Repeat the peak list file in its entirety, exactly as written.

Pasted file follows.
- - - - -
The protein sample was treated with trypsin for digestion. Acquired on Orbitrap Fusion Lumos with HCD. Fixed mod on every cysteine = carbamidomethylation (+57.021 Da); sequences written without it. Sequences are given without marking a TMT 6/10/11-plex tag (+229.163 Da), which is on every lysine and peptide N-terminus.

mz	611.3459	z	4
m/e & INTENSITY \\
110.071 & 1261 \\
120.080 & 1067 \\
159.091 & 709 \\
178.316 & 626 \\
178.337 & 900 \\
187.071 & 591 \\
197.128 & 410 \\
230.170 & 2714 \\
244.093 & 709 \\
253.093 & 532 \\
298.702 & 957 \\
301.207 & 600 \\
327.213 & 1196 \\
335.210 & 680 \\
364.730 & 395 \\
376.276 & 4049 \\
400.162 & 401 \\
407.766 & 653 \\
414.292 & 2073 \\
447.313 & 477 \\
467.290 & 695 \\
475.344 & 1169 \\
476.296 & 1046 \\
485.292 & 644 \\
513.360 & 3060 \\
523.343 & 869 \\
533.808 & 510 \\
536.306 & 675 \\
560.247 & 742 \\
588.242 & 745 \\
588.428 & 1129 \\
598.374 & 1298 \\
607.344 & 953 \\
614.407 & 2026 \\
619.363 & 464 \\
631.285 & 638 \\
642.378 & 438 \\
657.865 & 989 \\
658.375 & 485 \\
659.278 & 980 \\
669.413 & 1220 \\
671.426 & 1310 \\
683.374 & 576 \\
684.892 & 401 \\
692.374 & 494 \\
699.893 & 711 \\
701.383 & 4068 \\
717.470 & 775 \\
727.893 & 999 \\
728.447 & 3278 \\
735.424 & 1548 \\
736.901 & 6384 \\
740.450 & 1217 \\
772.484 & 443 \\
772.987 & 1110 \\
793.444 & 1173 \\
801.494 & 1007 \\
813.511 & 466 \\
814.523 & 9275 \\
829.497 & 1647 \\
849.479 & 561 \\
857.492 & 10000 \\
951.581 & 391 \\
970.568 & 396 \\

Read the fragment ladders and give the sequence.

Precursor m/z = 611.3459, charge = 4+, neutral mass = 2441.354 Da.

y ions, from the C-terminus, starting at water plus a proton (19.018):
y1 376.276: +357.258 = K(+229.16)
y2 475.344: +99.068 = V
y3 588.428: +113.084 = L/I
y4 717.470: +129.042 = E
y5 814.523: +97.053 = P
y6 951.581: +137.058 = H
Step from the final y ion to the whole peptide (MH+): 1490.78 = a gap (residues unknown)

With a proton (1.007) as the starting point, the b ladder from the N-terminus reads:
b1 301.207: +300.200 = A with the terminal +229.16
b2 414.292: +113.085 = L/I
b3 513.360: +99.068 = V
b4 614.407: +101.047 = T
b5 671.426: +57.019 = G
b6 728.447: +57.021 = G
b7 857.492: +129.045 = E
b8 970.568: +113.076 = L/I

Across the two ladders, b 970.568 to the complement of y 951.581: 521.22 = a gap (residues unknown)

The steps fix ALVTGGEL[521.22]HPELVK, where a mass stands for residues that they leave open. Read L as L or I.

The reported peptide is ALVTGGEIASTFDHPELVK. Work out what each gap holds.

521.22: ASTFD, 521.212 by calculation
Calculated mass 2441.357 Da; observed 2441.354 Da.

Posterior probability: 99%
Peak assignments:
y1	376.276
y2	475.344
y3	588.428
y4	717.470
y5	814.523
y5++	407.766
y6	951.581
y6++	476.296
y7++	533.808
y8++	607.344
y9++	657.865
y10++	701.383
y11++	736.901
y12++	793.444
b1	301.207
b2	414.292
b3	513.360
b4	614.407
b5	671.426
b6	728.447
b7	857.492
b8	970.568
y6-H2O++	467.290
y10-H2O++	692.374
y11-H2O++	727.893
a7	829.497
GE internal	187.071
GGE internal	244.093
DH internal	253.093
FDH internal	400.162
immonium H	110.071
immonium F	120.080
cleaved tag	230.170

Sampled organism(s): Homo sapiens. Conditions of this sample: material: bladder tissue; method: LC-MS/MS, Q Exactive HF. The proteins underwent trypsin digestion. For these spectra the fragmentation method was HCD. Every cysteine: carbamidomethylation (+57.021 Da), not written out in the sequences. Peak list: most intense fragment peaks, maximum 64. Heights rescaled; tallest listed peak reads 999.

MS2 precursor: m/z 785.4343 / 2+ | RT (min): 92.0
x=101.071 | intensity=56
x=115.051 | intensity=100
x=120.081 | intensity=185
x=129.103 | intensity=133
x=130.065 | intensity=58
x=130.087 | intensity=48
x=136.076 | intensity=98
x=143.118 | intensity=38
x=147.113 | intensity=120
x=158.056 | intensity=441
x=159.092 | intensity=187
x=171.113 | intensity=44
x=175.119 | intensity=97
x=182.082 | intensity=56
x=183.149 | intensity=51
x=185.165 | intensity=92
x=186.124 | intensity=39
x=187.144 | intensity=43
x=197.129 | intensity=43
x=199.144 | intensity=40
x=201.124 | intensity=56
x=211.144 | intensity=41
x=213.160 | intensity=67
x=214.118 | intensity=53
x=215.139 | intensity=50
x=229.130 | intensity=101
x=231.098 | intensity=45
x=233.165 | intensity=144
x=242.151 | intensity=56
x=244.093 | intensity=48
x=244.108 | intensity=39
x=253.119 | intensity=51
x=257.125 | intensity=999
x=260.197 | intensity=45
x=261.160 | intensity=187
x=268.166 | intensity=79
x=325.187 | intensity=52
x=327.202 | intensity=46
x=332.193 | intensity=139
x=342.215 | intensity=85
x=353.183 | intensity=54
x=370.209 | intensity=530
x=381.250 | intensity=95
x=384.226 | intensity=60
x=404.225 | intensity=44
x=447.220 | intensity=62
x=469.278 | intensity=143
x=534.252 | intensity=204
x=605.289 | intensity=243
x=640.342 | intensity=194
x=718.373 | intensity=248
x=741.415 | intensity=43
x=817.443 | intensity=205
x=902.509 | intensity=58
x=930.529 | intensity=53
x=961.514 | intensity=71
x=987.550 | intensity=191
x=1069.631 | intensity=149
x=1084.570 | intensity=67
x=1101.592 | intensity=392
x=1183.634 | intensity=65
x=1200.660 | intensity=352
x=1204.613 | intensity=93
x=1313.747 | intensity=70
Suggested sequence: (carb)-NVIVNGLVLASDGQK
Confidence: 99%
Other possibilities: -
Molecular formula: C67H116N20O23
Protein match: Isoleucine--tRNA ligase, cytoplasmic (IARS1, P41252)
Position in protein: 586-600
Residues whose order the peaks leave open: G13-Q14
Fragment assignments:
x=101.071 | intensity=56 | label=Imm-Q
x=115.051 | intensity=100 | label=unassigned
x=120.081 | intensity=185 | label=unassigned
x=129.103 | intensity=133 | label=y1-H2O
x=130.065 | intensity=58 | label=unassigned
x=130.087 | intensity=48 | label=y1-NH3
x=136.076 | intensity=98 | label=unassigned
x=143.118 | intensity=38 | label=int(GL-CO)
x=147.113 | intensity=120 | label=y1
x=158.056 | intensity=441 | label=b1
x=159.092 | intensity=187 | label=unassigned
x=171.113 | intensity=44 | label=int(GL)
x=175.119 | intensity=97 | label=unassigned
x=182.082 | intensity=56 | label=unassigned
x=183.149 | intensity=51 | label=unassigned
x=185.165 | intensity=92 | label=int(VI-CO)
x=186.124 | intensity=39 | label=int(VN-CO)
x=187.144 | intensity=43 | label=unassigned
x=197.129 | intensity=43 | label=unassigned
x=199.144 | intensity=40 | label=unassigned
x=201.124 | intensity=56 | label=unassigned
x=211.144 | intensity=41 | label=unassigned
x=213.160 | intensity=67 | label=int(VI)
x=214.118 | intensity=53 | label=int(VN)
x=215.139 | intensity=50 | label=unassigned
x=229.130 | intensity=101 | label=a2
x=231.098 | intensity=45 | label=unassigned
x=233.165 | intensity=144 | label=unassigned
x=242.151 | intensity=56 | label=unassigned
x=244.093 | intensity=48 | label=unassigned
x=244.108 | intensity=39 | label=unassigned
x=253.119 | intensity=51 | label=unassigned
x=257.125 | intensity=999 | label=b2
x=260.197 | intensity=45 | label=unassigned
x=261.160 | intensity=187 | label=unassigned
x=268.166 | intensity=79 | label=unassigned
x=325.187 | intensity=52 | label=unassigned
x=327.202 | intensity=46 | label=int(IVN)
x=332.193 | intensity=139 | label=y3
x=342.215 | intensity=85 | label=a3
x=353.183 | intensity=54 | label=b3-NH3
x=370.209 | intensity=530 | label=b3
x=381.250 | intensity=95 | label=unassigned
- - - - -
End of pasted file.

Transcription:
The protein sample was treated with trypsin for digestion. Acquired on Orbitrap Fusion Lumos with HCD. Fixed mod on every cysteine = carbamidomethylation (+57.021 Da); sequences written without it. Sequences are given without marking a TMT 6/10/11-plex tag (+229.163 Da), which is on every lysine and peptide N-terminus.

mz	611.3459	z	4
m/e & INTENSITY \\
110.071 & 1261 \\
120.080 & 1067 \\
159.091 & 709 \\
178.316 & 626 \\
178.337 & 900 \\
187.071 & 591 \\
197.128 & 410 \\
230.170 & 2714 \\
244.093 & 709 \\
253.093 & 532 \\
298.702 & 957 \\
301.207 & 600 \\
327.213 & 1196 \\
335.210 & 680 \\
364.730 & 395 \\
376.276 & 4049 \\
400.162 & 401 \\
407.766 & 653 \\
414.292 & 2073 \\
447.313 & 477 \\
467.290 & 695 \\
475.344 & 1169 \\
476.296 & 1046 \\
485.292 & 644 \\
513.360 & 3060 \\
523.343 & 869 \\
533.808 & 510 \\
536.306 & 675 \\
560.247 & 742 \\
588.242 & 745 \\
588.428 & 1129 \\
598.374 & 1298 \\
607.344 & 953 \\
614.407 & 2026 \\
619.363 & 464 \\
631.285 & 638 \\
642.378 & 438 \\
657.865 & 989 \\
658.375 & 485 \\
659.278 & 980 \\
669.413 & 1220 \\
671.426 & 1310 \\
683.374 & 576 \\
684.892 & 401 \\
692.374 & 494 \\
699.893 & 711 \\
701.383 & 4068 \\
717.470 & 775 \\
727.893 & 999 \\
728.447 & 3278 \\
735.424 & 1548 \\
736.901 & 6384 \\
740.450 & 1217 \\
772.484 & 443 \\
772.987 & 1110 \\
793.444 & 1173 \\
801.494 & 1007 \\
813.511 & 466 \\
814.523 & 9275 \\
829.497 & 1647 \\
849.479 & 561 \\
857.492 & 10000 \\
951.581 & 391 \\
970.568 & 396 \\

Read the fragment ladders and give the sequence.

Precursor m/z = 611.3459, charge = 4+, neutral mass = 2441.354 Da.

y ions, from the C-terminus, starting at water plus a proton (19.018):
y1 376.276: +357.258 = K(+229.16)
y2 475.344: +99.068 = V
y3 588.428: +113.084 = L/I
y4 717.470: +129.042 = E
y5 814.523: +97.053 = P
y6 951.581: +137.058 = H
Step from the final y ion to the whole peptide (MH+): 1490.78 = a gap (residues unknown)

With a proton (1.007) as the starting point, the b ladder from the N-terminus reads:
b1 301.207: +300.200 = A with the terminal +229.16
b2 414.292: +113.085 = L/I
b3 513.360: +99.068 = V
b4 614.407: +101.047 = T
b5 671.426: +57.019 = G
b6 728.447: +57.021 = G
b7 857.492: +129.045 = E
b8 970.568: +113.076 = L/I

Across the two ladders, b 970.568 to the complement of y 951.581: 521.22 = a gap (residues unknown)

The steps fix ALVTGGEL[521.22]HPELVK, where a mass stands for residues that they leave open. Read L as L or I.

The reported peptide is ALVTGGEIASTFDHPELVK. Work out what each gap holds.

521.22: ASTFD, 521.212 by calculation
Calculated mass 2441.357 Da; observed 2441.354 Da.

Posterior probability: 99%
Peak assignments:
y1	376.276
y2	475.344
y3	588.428
y4	717.470
y5	814.523
y5++	407.766
y6	951.581
y6++	476.296
y7++	533.808
y8++	607.344
y9++	657.865
y10++	701.383
y11++	736.901
y12++	793.444
b1	301.207
b2	414.292
b3	513.360
b4	614.407
b5	671.426
b6	728.447
b7	857.492
b8	970.568
y6-H2O++	467.290
y10-H2O++	692.374
y11-H2O++	727.893
a7	829.497
GE internal	187.071
GGE internal	244.093
DH internal	253.093
FDH internal	400.162
immonium H	110.071
immonium F	120.080
cleaved tag	230.170

Sampled organism(s): Homo sapiens. Conditions of this sample: material: bladder tissue; method: LC-MS/MS, Q Exactive HF. The proteins underwent trypsin digestion. For these spectra the fragmentation method was HCD. Every cysteine: carbamidomethylation (+57.021 Da), not written out in the sequences. Peak list: most intense fragment peaks, maximum 64. Heights rescaled; tallest listed peak reads 999.

MS2 precursor: m/z 785.4343 / 2+ | RT (min): 92.0
x=101.071 | intensity=56
x=115.051 | intensity=100
x=120.081 | intensity=185
x=129.103 | intensity=133
x=130.065 | intensity=58
x=130.087 | intensity=48
x=136.076 | intensity=98
x=143.118 | intensity=38
x=147.113 | intensity=120
x=158.056 | intensity=441
x=159.092 | intensity=187
x=171.113 | intensity=44
x=175.119 | intensity=97
x=182.082 | intensity=56
x=183.149 | intensity=51
x=185.165 | intensity=92
x=186.124 | intensity=39
x=187.144 | intensity=43
x=197.129 | intensity=43
x=199.144 | intensity=40
x=201.124 | intensity=56
x=211.144 | intensity=41
x=213.160 | intensity=67
x=214.118 | intensity=53
x=215.139 | intensity=50
x=229.130 | intensity=101
x=231.098 | intensity=45
x=233.165 | intensity=144
x=242.151 | intensity=56
x=244.093 | intensity=48
x=244.108 | intensity=39
x=253.119 | intensity=51
x=257.125 | intensity=999
x=260.197 | intensity=45
x=261.160 | intensity=187
x=268.166 | intensity=79
x=325.187 | intensity=52
x=327.202 | intensity=46
x=332.193 | intensity=139
x=342.215 | intensity=85
x=353.183 | intensity=54
x=370.209 | intensity=530
x=381.250 | intensity=95
x=384.226 | intensity=60
x=404.225 | intensity=44
x=447.220 | intensity=62
x=469.278 | intensity=143
x=534.252 | intensity=204
x=605.289 | intensity=243
x=640.342 | intensity=194
x=718.373 | intensity=248
x=741.415 | intensity=43
x=817.443 | intensity=205
x=902.509 | intensity=58
x=930.529 | intensity=53
x=961.514 | intensity=71
x=987.550 | intensity=191
x=1069.631 | intensity=149
x=1084.570 | intensity=67
x=1101.592 | intensity=392
x=1183.634 | intensity=65
x=1200.660 | intensity=352
x=1204.613 | intensity=93
x=1313.747 | intensity=70
Suggested sequence: (carb)-NVIVNGLVLASDGQK
Confidence: 99%
Other possibilities: -
Molecular formula: C67H116N20O23
Protein match: Isoleucine--tRNA ligase, cytoplasmic (IARS1, P41252)
Position in protein: 586-600
Residues whose order the peaks leave open: G13-Q14
Fragment assignments:
x=101.071 | intensity=56 | label=Imm-Q
x=115.051 | intensity=100 | label=unassigned
x=120.081 | intensity=185 | label=unassigned
x=129.103 | intensity=133 | label=y1-H2O
x=130.065 | intensity=58 | label=unassigned
x=130.087 | intensity=48 | label=y1-NH3
x=136.076 | intensity=98 | label=unassigned
x=143.118 | intensity=38 | label=int(GL-CO)
x=147.113 | intensity=120 | label=y1
x=158.056 | intensity=441 | label=b1
x=159.092 | intensity=187 | label=unassigned
x=171.113 | intensity=44 | label=int(GL)
x=175.119 | intensity=97 | label=unassigned
x=182.082 | intensity=56 | label=unassigned
x=183.149 | intensity=51 | label=unassigned
x=185.165 | intensity=92 | label=int(VI-CO)
x=186.124 | intensity=39 | label=int(VN-CO)
x=187.144 | intensity=43 | label=unassigned
x=197.129 | intensity=43 | label=unassigned
x=199.144 | intensity=40 | label=unassigned
x=201.124 | intensity=56 | label=unassigned
x=211.144 | intensity=41 | label=unassigned
x=213.160 | intensity=67 | label=int(VI)
x=214.118 | intensity=53 | label=int(VN)
x=215.139 | intensity=50 | label=unassigned
x=229.130 | intensity=101 | label=a2
x=231.098 | intensity=45 | label=unassigned
x=233.165 | intensity=144 | label=unassigned
x=242.151 | intensity=56 | label=unassigned
x=244.093 | intensity=48 | label=unassigned
x=244.108 | intensity=39 | label=unassigned
x=253.119 | intensity=51 | label=unassigned
x=257.125 | intensity=999 | label=b2
x=260.197 | intensity=45 | label=unassigned
x=261.160 | intensity=187 | label=unassigned
x=268.166 | intensity=79 | label=unassigned
x=325.187 | intensity=52 | label=unassigned
x=327.202 | intensity=46 | label=int(IVN)
x=332.193 | intensity=139 | label=y3
x=342.215 | intensity=85 | label=a3
x=353.183 | intensity=54 | label=b3-NH3
x=370.209 | intensity=530 | label=b3
x=381.250 | intensity=95 | label=unassigned